Air Freight Costs: How to Calculate Chargeable Weight
Are you ending products to customers across the oceans? How do businesses know how much to charge for shipping? Chargeable weight is often a point of confusion and question when checking freight documentation and quotation. Due to the point that both the actual weight and the chargeable weight gets listed, it has led to some queries raised with couriers. Whether it is with a simple shipping of luggage to a destination first hand before flying or sending products to a business location, this makes some wonder: How does chargeable weight work and how can to determine it? Here are some details on chargeable weight, how to calculate it, and how it affects air freight costs.
What is Chargeable Weight?
When items are being sent into a freight, different weights come into play. One is the actual weight, in which may come in various forms depending on the item in question. This can come as either the gross weight or the volumetric weight.
Now to understand how to calculate these, here are some formulas that can help with determining the estimated weight of the object intended to ship via air freight.
1. Calculate the Gross Weight
The gross weight is sometimes referred to as the actual weight of the object. This is easily done by using a weighing scale. The weight is going to depend on the type of the shipment.
In airfreight shipments, take note that the package’s actual weight is not the only thing measured. It also includes the pallet on which the item rests on. From here, the results will show up on the scale.
There are times that the weighing scale used will display the weight values in pounds. When this happens, start making a conversion of values from pounds to kilograms.
In some cases, people do have to include the weight of the packaging. This means a company not only weighs the product they’re shipping but also the added weight of the bubble wrap and the box or plastic wrap.
2. Calculate the Volumetric Weight
Tackling volumetric weight requires a different manner. Compared to the gross weight, this one takes note of the package’s volume and area. To determine this, it needs a step by step method to find this specific value. The process is as follows:
- Determine the volume (L x W x H)
- Make sure the volume is in cubic meters (CBM)
- Multiply the volume with the air cubic conversion factor (167)
Volumetric weight covers more on the amount of space it covers in the vehicle the courier will use compared to the actual weight. At times, items that are lighter may end up having a higher volumetric weight compared to its actual weight.
At other instances, the shape of the object will also help determine the volume
3. Take the Higher Value between Gross and Volumetric Weight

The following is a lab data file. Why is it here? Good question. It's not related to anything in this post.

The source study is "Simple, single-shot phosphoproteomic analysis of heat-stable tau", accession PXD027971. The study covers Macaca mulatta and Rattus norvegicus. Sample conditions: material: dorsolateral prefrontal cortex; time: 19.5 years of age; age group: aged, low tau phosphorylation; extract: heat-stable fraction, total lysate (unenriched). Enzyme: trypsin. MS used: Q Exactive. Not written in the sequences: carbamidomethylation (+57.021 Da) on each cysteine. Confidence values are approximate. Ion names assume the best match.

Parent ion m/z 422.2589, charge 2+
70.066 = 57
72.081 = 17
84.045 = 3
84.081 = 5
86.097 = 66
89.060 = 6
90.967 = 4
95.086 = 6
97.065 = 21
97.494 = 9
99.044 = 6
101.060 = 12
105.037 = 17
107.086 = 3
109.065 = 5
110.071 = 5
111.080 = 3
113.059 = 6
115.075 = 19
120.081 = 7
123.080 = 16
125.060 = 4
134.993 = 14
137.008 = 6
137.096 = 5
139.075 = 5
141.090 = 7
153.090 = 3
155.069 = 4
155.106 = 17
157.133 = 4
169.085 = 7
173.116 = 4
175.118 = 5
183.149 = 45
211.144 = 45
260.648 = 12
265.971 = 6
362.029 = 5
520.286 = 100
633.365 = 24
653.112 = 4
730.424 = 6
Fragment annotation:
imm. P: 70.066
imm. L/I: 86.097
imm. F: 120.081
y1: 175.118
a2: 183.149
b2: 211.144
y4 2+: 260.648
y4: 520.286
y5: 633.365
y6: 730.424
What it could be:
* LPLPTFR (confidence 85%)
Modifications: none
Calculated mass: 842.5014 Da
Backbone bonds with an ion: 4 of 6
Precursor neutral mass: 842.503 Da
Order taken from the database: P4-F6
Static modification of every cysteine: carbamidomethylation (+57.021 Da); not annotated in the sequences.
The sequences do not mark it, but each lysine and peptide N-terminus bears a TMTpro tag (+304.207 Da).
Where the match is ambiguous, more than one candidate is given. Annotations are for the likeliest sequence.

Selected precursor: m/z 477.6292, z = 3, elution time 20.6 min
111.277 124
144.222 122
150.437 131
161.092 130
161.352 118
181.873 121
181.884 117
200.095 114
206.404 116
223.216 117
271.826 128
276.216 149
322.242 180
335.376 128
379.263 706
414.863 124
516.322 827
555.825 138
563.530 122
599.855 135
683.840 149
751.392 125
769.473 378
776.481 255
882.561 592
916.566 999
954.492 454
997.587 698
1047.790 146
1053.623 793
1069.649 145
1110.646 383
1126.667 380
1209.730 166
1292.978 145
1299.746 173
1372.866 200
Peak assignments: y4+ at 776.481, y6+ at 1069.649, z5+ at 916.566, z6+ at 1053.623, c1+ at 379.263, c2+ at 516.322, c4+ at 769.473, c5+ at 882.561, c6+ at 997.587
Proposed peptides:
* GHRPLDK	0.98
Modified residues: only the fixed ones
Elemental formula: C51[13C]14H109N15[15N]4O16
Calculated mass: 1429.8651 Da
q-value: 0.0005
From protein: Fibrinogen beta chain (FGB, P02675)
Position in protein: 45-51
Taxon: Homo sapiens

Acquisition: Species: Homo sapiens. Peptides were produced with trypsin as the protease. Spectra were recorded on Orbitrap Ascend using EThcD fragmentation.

Once gross weight and volumetric weight are done, put these two values in comparison and take the higher of the two. From there, the courier makes a quotation for the freight’s cost.
Now there are situations where these steps will vary depending on the shape of the object and the density or weight that it has. The following details will take note of these situations and how the process is then determined.
Examples for Determining Chargeable Weight
The package stored in a box has a gross weight of 992.08 lbs. The box happens to have 40.21 inches by 38.09 inches by 40 inches as its package dimensions.
First is to determine the volume (40.21 in. x 38.09 in. x 40 in.). In this case, we would get the amount of 61263.956000000006 cubic inches. Converting these into cubic meters (hint: 61,024 cubic inches = 1 CBM), we would get the amount of 1.00393637 CBM.
Now by multiplying the volume of 1.00393637 CBM with 167 as the conversion factor, the result will be at 167 kgs.
Now, converting 992.08 lbs to kilograms should give us the amount of 449.99 kgs.
For this package, the chargeable weight is 449.99 kgs (the gross weight is higher than the volumetric weight).
The package is that of a guitar in a case, weighing about 4.5 kgs in total. The dimensions are 114.30 cm by 50.17 cm by 18.42 cm. Since the conversions were already done first hand, the process has become shorter and different.
The volume they have, when expressed in cubic meters, is at 0.10562822 CBM. Multiplying this with 167 on the conversion factor puts this at 17.64 kgs.
Now, when looking at the chargeable weight for this package, it comes out as 17.64 kgs (in this case, the volumetric weight is higher than the gross weight).
If in case this still seems confusing, try calculating these with an air freight chargeable weight calculator.
The Importance of Determining the Chargeable Weight
For couriers, whether they conduct these by using air freights or delivery trucks, the chargeable weight acts as the basis for air freight costs and shipping costs.
As air freights make use of planes for delivering cargo, details like weight and volume are important. It aids in maintaining the balance of the aircraft and ensuring a safe flight.
For instance, take the thought of shipping cotton and steel. Notably, steel would have a heavier weight compared to cotton when put on the scale. In this case, the steel cargo would have a chargeable weight based on its gross weight.
On the other hand, while the gross weight for the cotton package is low, its chargeable weight is high. The reason behind this is that despite it weighing less on the scale, it takes up a significant amount of volume. This high volumetric or dimensional weight becomes the basis for the chargeable weight.
Set Air Freight Costs With Ease Today!
Being able to determine the chargeable weight for your package allows you to have foresight on the appraisal of air freight costs. This enables you to prepare and gauge the amount required when setting up your freights for your products and items.
Regarding meeting your shipping and transport needs, you can contact Need It Now, and they will help you get started.